About: This 100-acre park on the tail of a barrier island isn't what you'd expect. Sure, the beaches at South Lido Beach are beautiful, but they front the swirling intersection of the Gulf of Mexico, Sarasota Bay, Big Pass and Brushy Bayou. So, currents can run fast and dangerous, meaning swimming should be restricted to designated areas only. Still, the park has plenty to offer, including the chance to guide a kayak or paddleboard through gorgeous mangrove 'tunnels' ringing Brushy Bayou and along Sarasota Bay. Unpaved trails await adventurous hikers and/or wildlife watchers; a children's playground dots the landscape; and picnic tables add to the appeal.
Activities: Boating/kayaking, paddleboarding, boat ramp (to Blind Pass), swimming, fishing, volleyball, horseshoes, picnicking, camping.
About: To the west, the Gulf of Mexico; to the east, Blind Pass and a placid lagoon; Turtle Beach, smack in the middle. The sun-inclined can head to the beach for a dip in the Gulf of Mexico (no lifeguards on duty, though, so swim with caution) or a little time in the horseshoe pits or volleyball courts. If you're into nature-watching or fitness, launch or rent a kayak or paddleboard and glide along Blind Pass into Little Sarasota Bay. Or, test your underwater luck with snorkeling in the lagoon or even the gulf.
Activities: Hiking/running, biking, birding, picnicking, radio-controlled planes.
About: Constructed from and around a former landfill, Rothenbach Park is aimed at a return to nature. Five miles of paved trails wind around the park, with one big loop and a smaller sibling linking at a pavilion and playground. The trails offer the perfect ground for those aiming for a slow stroll to view Florida fliers or land-bound wildlife, as well as a fitness trail for those looking to get or stay in shape. Atop the converted landfill mound, technophiles take to the air with their own version of Florida fliers – these, radio-controlled units.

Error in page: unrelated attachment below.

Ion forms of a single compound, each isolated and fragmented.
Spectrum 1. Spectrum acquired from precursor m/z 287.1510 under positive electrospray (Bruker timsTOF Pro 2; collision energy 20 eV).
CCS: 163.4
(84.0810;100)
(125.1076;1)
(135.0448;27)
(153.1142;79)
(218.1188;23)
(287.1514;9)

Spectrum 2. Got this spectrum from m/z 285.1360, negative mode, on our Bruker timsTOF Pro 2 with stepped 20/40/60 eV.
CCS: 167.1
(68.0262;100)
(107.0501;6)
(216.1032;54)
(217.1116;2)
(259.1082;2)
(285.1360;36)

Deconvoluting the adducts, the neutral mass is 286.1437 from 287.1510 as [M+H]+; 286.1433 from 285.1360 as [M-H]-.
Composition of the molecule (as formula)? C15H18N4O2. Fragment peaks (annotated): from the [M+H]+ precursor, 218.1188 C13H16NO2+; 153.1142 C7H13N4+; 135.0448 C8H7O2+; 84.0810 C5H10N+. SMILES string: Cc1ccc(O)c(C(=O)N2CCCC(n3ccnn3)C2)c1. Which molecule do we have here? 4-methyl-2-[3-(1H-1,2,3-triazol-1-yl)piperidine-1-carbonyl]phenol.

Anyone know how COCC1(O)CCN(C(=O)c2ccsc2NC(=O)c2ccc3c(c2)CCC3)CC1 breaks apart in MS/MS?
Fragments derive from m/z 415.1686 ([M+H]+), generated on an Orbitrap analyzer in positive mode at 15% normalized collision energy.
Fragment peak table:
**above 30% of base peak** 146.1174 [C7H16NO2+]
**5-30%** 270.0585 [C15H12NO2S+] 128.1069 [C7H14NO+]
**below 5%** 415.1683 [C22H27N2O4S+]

Red Bug Slough Preserve
Activities: Hiking, fishing, picnicking, wildlife watching, birding, butterfly viewing.
About: A touch of Old Florida secreted away in an urban setting, Red Bug Slough Preserve provides respite from the pavement and pulse of modern-day dwelling. The preserve encompasses 72 acres of oak hammocks, pine flatwoods, wetlands and, of course, its namesake waterway, all just a stone's throw from shopping centers and housing complexes. Visitors can wander the unpaved trails that connect the preserve's northern and southern areas, keeping a watchful eye for animals as diverse as alligators and river otters. Or, take a more relaxed approach with a trip to the butterfly garden or a casual picnic.
Myakka River State Park
Activities: Hiking, biking, camping, birding, canoeing/kayaking, fishing, wildlife watching, boat tours, canopy walk
About: One of eight Florida state parks developed by the 1930s-era Civilian Conservation Corps, Myakka River State Park encompasses 58 square miles of natural Florida at its finest, from pinelands to wetlands, from prairies to waterways. Officially opened in 1941, the park allows visitors to experience nature firsthand, by hiking a network of natural trails or camping in the wild, or take a more removed approach, with safari trams and airboat tours or a stay in a CCC-era log cabin. Test the waters by tossing in a fishing line, or test them by watching for alligators along the shores. Visitors even can go above and beyond, climbing up into the Canopy Walk, an observation tower that stands some 76 feet tall.